CHARLES BERGQUIST: I know, this is just such a geeky, fun story. So space junk is a big deal, right. And when you’ve got an aging, broken satellite you’ve basically got two options of what to do with it. You can either deorbit it, as they say, and let it burn up in the atmosphere, or you can push it up into this graveyard orbit, and let it rot up there. Last week, Northrop Grumman decided to try something else. And they launched a satellite that basically came up to an aging communications satellite called Intelsat 901, and latched on to it, and now is going to be serving as a backup propulsion system for that satellite.
IRA FLATOW: You mean it’s like a tow truck sort of thing?
CHARLES BERGQUIST: Yeah, tugboat, maybe. It’s that sort of–
IRA FLATOW: How would that work?
CHARLES BERGQUIST: So the satellite wasn’t designed to be docked with. So the new servicing satellite kind of came up behind it, and inserted itself into the thruster nozzle, basically, of the old satellite, and grabbed on there. And they’re now using the motors and thrusters from the new satellite to push the other one around like a tugboat.
IRA FLATOW: So it’s going to stay with it while it’s in the new orbit?
CHARLES BERGQUIST: Yeah, so the contract is for five years. So it will ferry this other satellite around for five years. And then the plan is that it will shove it up into the graveyard orbit. But the cool part is the servicing satellite can then detach, find another satellite to help out. And they’re saying that they can keep using it for another 15 years or so.
IRA FLATOW: Wow, there’s a whole new business with satellites.
CHARLES BERGQUIST: That’s right, satellite repair.
IRA FLATOW: Satellite repair. In other space news, just released yesterday, right, a new name for the Mars Rover 2020.
CHARLES BERGQUIST: Right. It had been going by the name, Mars 2020 Rover, which is sort of dull. But they officially now have named it Perseverance. It was suggested by Alex Mather, a seventh grade student from Virginia.
IRA FLATOW: There was a contest, right?
CHARLES BERGQUIST: Yeah, it was a nationwide contest, and people sent in lots of names. There were some that were more creative than others, but they went with Perseverance.
IRA FLATOW: That’s a good name.
CHARLES BERGQUIST: Yeah.
IRA FLATOW: I like that. They like these multiple-syllable names, too. And what’s its mission? When’s it going up? What’s it going to do?
CHARLES BERGQUIST: So it’s supposed to be launching late July, early August of this year, arrive in Mars next February. And once it’s on Mars, the Rover is going to be looking for what they call biosignatures, signs that maybe, once upon a time, there was living material in some of these rocks. They’re looking specifically in areas where they think there might have been water and decent conditions for life.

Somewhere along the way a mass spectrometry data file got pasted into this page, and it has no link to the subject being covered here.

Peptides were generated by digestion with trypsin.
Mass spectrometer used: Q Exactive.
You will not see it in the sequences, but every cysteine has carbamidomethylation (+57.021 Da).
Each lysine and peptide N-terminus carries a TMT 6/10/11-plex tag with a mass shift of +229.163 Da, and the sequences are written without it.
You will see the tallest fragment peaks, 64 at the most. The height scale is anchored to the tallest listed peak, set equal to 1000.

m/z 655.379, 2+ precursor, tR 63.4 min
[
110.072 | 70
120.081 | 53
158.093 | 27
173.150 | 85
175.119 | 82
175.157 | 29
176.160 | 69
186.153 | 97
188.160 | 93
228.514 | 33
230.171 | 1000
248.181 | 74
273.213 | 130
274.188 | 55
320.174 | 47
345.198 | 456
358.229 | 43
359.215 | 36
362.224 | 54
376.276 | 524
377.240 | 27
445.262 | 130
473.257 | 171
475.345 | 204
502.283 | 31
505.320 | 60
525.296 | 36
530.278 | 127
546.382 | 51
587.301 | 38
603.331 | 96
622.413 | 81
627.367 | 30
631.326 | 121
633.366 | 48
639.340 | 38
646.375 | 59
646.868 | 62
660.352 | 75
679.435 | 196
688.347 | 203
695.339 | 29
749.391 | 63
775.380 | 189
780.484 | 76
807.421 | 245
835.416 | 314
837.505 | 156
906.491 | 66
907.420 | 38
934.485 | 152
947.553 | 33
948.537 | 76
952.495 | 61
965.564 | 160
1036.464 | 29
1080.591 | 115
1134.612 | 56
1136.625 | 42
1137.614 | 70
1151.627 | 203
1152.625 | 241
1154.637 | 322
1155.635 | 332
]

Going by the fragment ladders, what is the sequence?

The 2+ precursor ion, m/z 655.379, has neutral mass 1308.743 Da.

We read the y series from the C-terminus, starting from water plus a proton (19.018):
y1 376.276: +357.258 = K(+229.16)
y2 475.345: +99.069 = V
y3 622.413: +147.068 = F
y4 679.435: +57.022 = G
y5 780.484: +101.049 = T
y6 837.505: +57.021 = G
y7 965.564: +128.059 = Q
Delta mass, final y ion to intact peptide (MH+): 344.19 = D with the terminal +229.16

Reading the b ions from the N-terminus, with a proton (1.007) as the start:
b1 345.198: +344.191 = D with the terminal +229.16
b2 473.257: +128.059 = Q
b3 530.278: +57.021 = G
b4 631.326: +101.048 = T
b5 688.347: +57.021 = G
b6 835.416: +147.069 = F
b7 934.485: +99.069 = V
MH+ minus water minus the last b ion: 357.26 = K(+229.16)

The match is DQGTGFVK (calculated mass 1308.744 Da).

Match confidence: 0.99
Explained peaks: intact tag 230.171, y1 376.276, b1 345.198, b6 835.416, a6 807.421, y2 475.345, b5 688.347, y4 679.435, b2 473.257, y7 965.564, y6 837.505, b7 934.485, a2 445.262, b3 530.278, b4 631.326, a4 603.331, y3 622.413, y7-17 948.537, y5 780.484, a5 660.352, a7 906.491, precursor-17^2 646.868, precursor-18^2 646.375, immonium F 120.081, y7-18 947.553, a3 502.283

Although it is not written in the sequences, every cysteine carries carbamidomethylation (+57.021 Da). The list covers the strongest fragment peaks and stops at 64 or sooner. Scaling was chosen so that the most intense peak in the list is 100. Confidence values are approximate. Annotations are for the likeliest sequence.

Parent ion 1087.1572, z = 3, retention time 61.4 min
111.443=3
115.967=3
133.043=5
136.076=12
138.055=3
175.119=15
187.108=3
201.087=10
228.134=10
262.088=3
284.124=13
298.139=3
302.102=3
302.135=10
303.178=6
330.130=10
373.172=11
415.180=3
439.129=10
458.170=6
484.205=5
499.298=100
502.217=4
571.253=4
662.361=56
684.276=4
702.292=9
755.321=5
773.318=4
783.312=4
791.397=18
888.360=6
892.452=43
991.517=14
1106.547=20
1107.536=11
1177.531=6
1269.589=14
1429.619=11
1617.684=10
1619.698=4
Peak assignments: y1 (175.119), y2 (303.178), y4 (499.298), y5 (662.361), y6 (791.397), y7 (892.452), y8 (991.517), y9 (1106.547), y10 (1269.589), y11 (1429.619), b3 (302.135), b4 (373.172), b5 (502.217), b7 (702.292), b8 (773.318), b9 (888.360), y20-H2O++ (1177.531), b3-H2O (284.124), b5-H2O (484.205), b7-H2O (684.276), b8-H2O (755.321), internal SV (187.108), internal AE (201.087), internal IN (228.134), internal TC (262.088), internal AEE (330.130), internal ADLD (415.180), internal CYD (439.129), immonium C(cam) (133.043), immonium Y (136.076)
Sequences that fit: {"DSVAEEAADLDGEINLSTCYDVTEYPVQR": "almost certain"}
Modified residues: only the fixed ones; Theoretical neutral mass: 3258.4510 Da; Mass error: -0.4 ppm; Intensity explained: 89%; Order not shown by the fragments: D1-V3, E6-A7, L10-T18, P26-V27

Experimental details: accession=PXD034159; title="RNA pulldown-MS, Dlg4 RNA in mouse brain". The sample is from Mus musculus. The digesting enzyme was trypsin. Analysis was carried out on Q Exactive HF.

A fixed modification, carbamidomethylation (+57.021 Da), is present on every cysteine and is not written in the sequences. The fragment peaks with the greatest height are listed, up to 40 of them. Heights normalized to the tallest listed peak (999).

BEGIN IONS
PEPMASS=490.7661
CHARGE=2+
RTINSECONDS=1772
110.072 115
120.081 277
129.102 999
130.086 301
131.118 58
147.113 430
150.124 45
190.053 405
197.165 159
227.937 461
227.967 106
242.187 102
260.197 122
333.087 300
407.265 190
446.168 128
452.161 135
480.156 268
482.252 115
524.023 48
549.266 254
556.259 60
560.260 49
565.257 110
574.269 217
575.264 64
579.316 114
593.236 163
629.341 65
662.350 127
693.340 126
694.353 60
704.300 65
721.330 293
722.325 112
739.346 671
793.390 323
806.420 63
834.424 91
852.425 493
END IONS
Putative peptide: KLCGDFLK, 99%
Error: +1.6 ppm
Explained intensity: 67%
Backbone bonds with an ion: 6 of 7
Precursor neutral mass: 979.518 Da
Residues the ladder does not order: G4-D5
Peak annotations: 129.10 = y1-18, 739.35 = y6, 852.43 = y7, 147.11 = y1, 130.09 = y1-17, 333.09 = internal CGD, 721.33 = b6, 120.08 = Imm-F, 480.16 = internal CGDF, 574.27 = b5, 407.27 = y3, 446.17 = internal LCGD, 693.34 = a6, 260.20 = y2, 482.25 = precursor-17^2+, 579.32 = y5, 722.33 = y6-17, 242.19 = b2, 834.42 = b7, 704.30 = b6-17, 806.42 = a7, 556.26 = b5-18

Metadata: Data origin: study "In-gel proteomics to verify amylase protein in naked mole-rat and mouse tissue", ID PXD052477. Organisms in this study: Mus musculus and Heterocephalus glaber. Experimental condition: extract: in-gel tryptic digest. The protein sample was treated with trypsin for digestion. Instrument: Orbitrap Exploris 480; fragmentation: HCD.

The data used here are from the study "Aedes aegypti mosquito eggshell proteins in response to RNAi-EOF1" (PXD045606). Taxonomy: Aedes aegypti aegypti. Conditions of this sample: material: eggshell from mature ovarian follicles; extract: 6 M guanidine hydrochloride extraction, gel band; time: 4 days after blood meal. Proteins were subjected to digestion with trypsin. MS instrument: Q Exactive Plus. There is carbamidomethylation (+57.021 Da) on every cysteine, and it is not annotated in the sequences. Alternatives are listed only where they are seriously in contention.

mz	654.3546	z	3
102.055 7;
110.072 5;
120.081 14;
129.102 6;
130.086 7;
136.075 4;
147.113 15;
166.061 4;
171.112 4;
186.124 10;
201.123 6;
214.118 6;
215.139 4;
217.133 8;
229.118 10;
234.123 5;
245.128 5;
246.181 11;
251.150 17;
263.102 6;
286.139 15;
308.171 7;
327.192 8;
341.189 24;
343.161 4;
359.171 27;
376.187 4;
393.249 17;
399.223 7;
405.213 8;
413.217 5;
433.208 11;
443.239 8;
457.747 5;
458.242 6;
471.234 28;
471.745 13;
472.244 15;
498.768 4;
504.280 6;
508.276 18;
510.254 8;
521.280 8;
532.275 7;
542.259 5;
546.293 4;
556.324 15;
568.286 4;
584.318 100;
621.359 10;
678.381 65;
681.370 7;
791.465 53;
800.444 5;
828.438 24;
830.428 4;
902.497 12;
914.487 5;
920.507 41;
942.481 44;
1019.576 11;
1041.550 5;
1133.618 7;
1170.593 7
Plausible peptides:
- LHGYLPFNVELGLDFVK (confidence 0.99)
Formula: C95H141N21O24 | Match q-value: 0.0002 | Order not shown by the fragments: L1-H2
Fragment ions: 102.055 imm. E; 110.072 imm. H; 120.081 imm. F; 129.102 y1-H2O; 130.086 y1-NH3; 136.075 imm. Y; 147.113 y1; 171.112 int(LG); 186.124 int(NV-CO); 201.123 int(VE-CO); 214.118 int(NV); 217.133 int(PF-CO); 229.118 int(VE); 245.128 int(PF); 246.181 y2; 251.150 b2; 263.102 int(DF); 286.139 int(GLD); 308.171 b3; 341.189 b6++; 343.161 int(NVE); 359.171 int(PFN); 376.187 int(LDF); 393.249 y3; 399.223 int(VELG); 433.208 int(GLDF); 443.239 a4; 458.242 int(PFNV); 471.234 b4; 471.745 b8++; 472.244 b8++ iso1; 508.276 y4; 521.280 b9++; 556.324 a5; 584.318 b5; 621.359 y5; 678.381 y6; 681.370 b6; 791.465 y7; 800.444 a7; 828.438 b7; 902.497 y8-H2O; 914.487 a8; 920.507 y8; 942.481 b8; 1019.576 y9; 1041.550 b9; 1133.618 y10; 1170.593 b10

IRA FLATOW: And it will be able to collect samples, actually chip off pieces?
CHARLES BERGQUIST: It will have a container that it can, if it finds something super cool that it wants to save for later, it can stow it. And they’re talking about maybe some kind of sample return mission down the road. We’ll see.
IRA FLATOW: That’d be great, actually just to go there, and find this rover, and pick up the stuff. Finally, there’s news about a New Zealand parrot that can understand probability.
CHARLES BERGQUIST: Right. So this is a paper that was published this week in the journal, Nature Communications. And researchers in New Zealand, were working with a kind of parrot called a kea. And they say that this bird seems to have an ability to understand probability, which is something that normally you would only attribute to humans or other great apes.
What they did is first they trained the parrot that if it got a black poker chip, that was good. It could trade that for a treat. And then they showed it two jars mixed filled with a mix of orange and black chips. And the researcher would reach into the jar, and fiddle around, and pull out a chip from each jar, and offer closed hands to the parrot. And the parrot got to choose which hand is more likely to have the treat chip in it.
And they found that the parrot would consistently pick the more probable hand to receive the treat.
IRA FLATOW: Why? How did it know what to choose?
CHARLES BERGQUIST: So they tried a couple different things– mixing the numbers of the different color chips within the jar, the blend. So they’re fairly confident that it’s not looking at just, oh, that jar has more black chips. It’s actually somehow being able to calculate, I’ve got a better chance at getting my treat chip out of the jar on the left.
IRA FLATOW: Does it watch what the preference of the scientist is?
CHARLES BERGQUIST: Yeah, another fun part of the study was they had some researchers who were biased. And they they’d made a big show of digging around in the jar, and looking, oh, I’m going to find the right chip here. And the parrots learned that, if Bob picks it, I’m more likely to get the treat. And so they would go with him.
So they’re saying it’s a sign that there’s more complicated things going on in their not-bird brain.
IRA FLATOW: Not bird. Thank you, Charles. Charles Bergquist, “Science Friday”‘s director.